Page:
October 24, 2020 / VOLUME NO. 128
The New WFH Reality

Just this week, Synchrony Financial announced that it will join the growing number of corporations making work from home a permanent feature of the workplace. 

Employees can choose from three options: Some will be permanently virtual; others will be able to schedule office space when needed. Some, including executives, will have an assigned desk but still work remotely some days to reinforce the cultural shift. 

“These changes stem from our employees’ desire to work from home,” said Synchrony CEO Margaret Keane. 

The move may make employees happy, but it also promises to yield significant cost savings.

Synchrony’s model isn’t traditional, bread-and-butter community banking. The $95 billion direct bank serves customers digitally, and offers retail credit cards, health financing and payments solutions. I’ve heard a range of opinions from bank executives about the future of remote work, with many longing for a return to some semblance of normal. They don’t believe that remote work complements their business model or culture, or that remote employees can be as productive.

It’s a huge shift in mindset for many long-time bankers.

Conducted in March and April, Bank Director’s 2020 Compensation Survey found 92% of bank leaders reporting that their banks instituted and expanded remote work in response to the pandemic. That’s a big change from two years ago, when 29% offered remote work options.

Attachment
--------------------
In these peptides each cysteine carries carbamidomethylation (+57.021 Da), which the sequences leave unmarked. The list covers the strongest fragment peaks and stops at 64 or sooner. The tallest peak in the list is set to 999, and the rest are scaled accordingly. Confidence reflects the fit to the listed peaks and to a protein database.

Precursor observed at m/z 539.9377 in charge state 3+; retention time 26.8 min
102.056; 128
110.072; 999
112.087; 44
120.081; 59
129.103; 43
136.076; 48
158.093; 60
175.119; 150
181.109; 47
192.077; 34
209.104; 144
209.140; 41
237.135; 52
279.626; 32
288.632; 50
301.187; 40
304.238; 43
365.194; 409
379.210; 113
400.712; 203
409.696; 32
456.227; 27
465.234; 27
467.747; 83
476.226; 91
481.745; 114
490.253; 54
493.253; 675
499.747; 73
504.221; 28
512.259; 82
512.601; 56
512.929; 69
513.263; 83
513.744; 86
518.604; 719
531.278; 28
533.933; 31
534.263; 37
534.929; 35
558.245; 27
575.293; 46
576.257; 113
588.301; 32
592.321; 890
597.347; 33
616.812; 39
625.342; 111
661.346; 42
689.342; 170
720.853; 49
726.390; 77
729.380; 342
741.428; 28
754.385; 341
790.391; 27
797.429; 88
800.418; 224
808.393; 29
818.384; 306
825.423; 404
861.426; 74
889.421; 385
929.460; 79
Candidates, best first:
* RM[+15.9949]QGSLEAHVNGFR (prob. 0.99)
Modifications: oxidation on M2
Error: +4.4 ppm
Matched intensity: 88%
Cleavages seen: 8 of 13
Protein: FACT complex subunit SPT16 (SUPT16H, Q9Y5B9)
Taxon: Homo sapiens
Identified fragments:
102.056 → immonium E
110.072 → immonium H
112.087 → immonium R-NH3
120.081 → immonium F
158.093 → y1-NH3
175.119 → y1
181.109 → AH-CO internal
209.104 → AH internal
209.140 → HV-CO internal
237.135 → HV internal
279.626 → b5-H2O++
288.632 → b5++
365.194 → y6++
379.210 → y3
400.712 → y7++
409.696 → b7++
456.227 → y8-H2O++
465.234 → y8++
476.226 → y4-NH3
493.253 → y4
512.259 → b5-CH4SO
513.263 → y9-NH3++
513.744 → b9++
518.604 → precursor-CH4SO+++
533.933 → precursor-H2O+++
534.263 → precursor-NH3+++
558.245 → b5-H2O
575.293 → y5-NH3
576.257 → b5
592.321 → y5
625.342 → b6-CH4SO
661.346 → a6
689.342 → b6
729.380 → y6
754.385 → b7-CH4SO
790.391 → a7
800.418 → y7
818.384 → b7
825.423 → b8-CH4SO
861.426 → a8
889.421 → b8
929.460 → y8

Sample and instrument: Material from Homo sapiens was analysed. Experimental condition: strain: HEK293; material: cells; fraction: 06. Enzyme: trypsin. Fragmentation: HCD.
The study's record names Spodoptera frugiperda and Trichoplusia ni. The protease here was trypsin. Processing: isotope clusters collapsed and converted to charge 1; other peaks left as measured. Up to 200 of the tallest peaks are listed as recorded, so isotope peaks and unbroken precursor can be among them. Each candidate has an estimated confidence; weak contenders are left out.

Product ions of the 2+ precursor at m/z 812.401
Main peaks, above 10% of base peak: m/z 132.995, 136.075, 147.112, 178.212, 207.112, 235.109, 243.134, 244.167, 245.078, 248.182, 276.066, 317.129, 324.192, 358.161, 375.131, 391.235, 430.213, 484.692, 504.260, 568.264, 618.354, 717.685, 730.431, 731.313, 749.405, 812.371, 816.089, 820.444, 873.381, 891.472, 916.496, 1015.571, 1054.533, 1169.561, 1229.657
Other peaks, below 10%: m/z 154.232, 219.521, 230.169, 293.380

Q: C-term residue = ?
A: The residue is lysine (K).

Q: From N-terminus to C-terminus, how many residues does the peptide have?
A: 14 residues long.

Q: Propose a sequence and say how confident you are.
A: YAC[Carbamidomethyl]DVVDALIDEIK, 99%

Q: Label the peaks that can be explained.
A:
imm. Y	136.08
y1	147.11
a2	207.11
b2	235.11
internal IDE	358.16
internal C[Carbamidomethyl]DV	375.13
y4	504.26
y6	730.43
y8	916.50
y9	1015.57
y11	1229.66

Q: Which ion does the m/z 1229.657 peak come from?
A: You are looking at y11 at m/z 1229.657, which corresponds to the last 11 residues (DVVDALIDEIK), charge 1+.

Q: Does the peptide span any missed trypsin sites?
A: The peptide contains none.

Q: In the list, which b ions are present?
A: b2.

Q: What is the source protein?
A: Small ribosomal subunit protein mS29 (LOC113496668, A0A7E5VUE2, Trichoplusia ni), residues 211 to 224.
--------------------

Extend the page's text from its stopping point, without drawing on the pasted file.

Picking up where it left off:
And our 2020 Technology Survey finds that 42% expect remote work arrangements to remain a permanent feature, at least for some employees. This isn’t limited to big banks.

The upside could be huge. In addition to cutting real estate expenses, there’s the ability to attract talent, regardless of geography. Banks report that they’re challenged to find employees with expertise in information security, technology and risk; they also say it’s hard to find diverse, executive-level talent. Imagine if your search wasn’t restricted to your markets.

The transition to remote work represents as much a cultural shift as it is a technological one. As we’ve all learned during this crisis, the technology’s already there. Getting everyone on the same page will require work. 

Savvy banks will take advantage of this moment.

Emily McCormick, vice president of research for Bank Director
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